Ministers hope measures will help to tackle prejudice in the wake of Lee Rigby’s death. Ministers are to send serving Muslim soldiers into schools around the country to counter Islamaphobia in the wake of the killing of Lee Rigby.
Muslim servicemen and women will be asked to address school assemblies alongside their Christian colleagues in parts of the country that have seen a significant rise in religious hate crimes.
They are likely to include past and present Muslim soldiers who have served in Afghanistan and Iraq, as well as some who were injured.
The plans, which are at an advanced stage, will be discussed next week at the second meeting of the Government’s taskforce on tackling extremism and radicalisation.
Reports of anti-Muslim attacks and abuse increased eight-fold in the wake of the death of Fusilier Rigby in Woolwich, south-east London. A month later they were still running at 36 per week.
Earlier this month David Cameron visited a mosque in Manchester where a young white Muslim convert described how attitudes to her had changed as a soon as she covered her head with a veil.
She told him of the hostility she felt from people in the street and in shops, which she had never encountered when she was uncovered.
Another woman said she and her friends sometimes “avoided” going into town for fear of abuse over the way they dressed.
Around 650 Muslim soldiers are currently serving across the armed forces, including many in frontline roles.
Sayeeda Warsi, minister for Faith and Communities, is understood to be assessing two proposals to co-ordinate the visits.
One is being led by the Army under the new Civilian Chaplain to the Military, Imam Ali Omar, and another is being proposed by the independent Curzon Institute.
The schemes will be match-funded by the Department of Communities and Local Government.
A senior Government source said that the idea was to dispel myths from far-right organisations such as the EDL and from radical Islamic preachers that being Muslim was somehow incompatible with being a patriotic British citizen.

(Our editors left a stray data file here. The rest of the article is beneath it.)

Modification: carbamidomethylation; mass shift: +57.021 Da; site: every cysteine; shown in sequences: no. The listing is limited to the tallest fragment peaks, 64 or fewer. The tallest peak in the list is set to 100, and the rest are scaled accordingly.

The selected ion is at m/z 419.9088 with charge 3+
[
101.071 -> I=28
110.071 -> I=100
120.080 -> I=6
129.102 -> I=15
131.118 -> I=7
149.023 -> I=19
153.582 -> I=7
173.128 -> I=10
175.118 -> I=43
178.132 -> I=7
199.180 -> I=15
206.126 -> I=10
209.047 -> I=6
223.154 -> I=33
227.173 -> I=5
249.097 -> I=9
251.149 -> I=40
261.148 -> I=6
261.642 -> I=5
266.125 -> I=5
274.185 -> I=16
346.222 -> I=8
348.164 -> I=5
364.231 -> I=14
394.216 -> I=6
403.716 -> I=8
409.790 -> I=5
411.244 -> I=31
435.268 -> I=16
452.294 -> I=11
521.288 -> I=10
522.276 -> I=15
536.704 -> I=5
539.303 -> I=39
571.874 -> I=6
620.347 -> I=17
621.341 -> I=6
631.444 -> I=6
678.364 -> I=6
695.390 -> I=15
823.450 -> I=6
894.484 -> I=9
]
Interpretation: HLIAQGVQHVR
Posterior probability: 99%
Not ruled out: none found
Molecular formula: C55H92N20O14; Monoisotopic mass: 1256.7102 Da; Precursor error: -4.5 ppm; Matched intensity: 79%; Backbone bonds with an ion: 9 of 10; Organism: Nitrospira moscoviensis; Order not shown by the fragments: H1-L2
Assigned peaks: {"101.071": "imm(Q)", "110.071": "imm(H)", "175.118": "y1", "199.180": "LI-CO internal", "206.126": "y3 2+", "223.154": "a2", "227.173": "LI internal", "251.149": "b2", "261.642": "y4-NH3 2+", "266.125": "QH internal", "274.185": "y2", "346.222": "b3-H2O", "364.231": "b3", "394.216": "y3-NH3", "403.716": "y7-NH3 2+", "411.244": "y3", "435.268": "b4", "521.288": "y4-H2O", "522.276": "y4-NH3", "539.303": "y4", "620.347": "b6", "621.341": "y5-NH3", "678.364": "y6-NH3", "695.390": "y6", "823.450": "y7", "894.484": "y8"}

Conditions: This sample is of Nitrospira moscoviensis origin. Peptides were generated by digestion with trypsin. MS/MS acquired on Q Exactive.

“This is an opportunity for men and women in uniform today – Muslim and non-Muslim – to go into schools and show that people of all faiths are serving alongside each other in our armed forces,” they said.
“It’s sends a really powerful message post-Woolwich – mainly because it was an attack on soldiers, but also because it condemns the extremist narrative that you can’t be a practising Muslim and a loyal British citizen serving your country in the armed forces.
“We have got to defeat the argument that the West is at war with Islam. Everything we do has to challenge that misconception.”
The visits will also be co-ordinated around activities in schools to mark the centenary of the First World War next year in which hundreds of thousands of Muslim soldiers fought and died for Britain.
Educational programmes are expected to concentrate on the contribution of Commonwealth soldiers to the war effort – including the relatives of many children in the UK of Pakistani and Indian origin.
Around 1.2 million soldiers from undivided India fought for the British Empire during the war. About 74,000 of those soldiers died.
Baroness Warsi, whose grandparents fought in the Second World War, recently said that the anniversary was particularly poignant given tensions today.